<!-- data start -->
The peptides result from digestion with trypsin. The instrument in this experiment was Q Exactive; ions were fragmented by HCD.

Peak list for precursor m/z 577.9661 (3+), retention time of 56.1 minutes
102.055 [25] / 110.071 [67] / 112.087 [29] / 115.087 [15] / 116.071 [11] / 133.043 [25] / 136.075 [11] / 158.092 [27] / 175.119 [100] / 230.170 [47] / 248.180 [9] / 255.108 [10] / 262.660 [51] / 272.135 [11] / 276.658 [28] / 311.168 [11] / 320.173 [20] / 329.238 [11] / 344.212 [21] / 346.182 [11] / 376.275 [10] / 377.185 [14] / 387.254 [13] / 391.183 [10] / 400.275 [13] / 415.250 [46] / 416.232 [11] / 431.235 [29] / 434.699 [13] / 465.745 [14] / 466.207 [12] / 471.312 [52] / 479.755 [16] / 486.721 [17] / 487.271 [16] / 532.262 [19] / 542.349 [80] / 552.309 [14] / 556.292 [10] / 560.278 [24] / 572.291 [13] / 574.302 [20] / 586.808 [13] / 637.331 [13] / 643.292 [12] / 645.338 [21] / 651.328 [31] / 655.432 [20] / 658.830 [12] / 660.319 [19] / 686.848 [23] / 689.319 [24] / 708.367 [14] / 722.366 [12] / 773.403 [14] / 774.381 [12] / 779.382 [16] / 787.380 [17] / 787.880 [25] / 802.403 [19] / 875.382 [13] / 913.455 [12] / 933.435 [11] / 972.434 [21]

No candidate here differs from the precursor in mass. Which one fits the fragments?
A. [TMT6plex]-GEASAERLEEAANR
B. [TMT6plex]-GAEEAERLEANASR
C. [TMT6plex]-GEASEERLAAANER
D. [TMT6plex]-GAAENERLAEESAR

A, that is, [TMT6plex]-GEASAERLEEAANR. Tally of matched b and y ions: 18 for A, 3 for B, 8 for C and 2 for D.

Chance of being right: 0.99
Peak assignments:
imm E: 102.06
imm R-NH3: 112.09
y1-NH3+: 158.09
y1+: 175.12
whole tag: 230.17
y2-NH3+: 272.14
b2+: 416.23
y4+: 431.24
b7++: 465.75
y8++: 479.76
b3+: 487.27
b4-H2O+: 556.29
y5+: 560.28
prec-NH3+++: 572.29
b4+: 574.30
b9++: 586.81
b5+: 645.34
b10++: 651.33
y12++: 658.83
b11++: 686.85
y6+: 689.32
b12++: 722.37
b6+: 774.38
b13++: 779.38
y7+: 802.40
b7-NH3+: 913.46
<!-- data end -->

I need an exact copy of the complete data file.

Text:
The peptides result from digestion with trypsin. The instrument in this experiment was Q Exactive; ions were fragmented by HCD.

Peak list for precursor m/z 577.9661 (3+), retention time of 56.1 minutes
102.055 [25] / 110.071 [67] / 112.087 [29] / 115.087 [15] / 116.071 [11] / 133.043 [25] / 136.075 [11] / 158.092 [27] / 175.119 [100] / 230.170 [47] / 248.180 [9] / 255.108 [10] / 262.660 [51] / 272.135 [11] / 276.658 [28] / 311.168 [11] / 320.173 [20] / 329.238 [11] / 344.212 [21] / 346.182 [11] / 376.275 [10] / 377.185 [14] / 387.254 [13] / 391.183 [10] / 400.275 [13] / 415.250 [46] / 416.232 [11] / 431.235 [29] / 434.699 [13] / 465.745 [14] / 466.207 [12] / 471.312 [52] / 479.755 [16] / 486.721 [17] / 487.271 [16] / 532.262 [19] / 542.349 [80] / 552.309 [14] / 556.292 [10] / 560.278 [24] / 572.291 [13] / 574.302 [20] / 586.808 [13] / 637.331 [13] / 643.292 [12] / 645.338 [21] / 651.328 [31] / 655.432 [20] / 658.830 [12] / 660.319 [19] / 686.848 [23] / 689.319 [24] / 708.367 [14] / 722.366 [12] / 773.403 [14] / 774.381 [12] / 779.382 [16] / 787.380 [17] / 787.880 [25] / 802.403 [19] / 875.382 [13] / 913.455 [12] / 933.435 [11] / 972.434 [21]

No candidate here differs from the precursor in mass. Which one fits the fragments?
A. [TMT6plex]-GEASAERLEEAANR
B. [TMT6plex]-GAEEAERLEANASR
C. [TMT6plex]-GEASEERLAAANER
D. [TMT6plex]-GAAENERLAEESAR

A, that is, [TMT6plex]-GEASAERLEEAANR. Tally of matched b and y ions: 18 for A, 3 for B, 8 for C and 2 for D.

Chance of being right: 0.99
Peak assignments:
imm E: 102.06
imm R-NH3: 112.09
y1-NH3+: 158.09
y1+: 175.12
whole tag: 230.17
y2-NH3+: 272.14
b2+: 416.23
y4+: 431.24
b7++: 465.75
y8++: 479.76
b3+: 487.27
b4-H2O+: 556.29
y5+: 560.28
prec-NH3+++: 572.29
b4+: 574.30
b9++: 586.81
b5+: 645.34
b10++: 651.33
y12++: 658.83
b11++: 686.85
y6+: 689.32
b12++: 722.37
b6+: 774.38
b13++: 779.38
y7+: 802.40
b7-NH3+: 913.46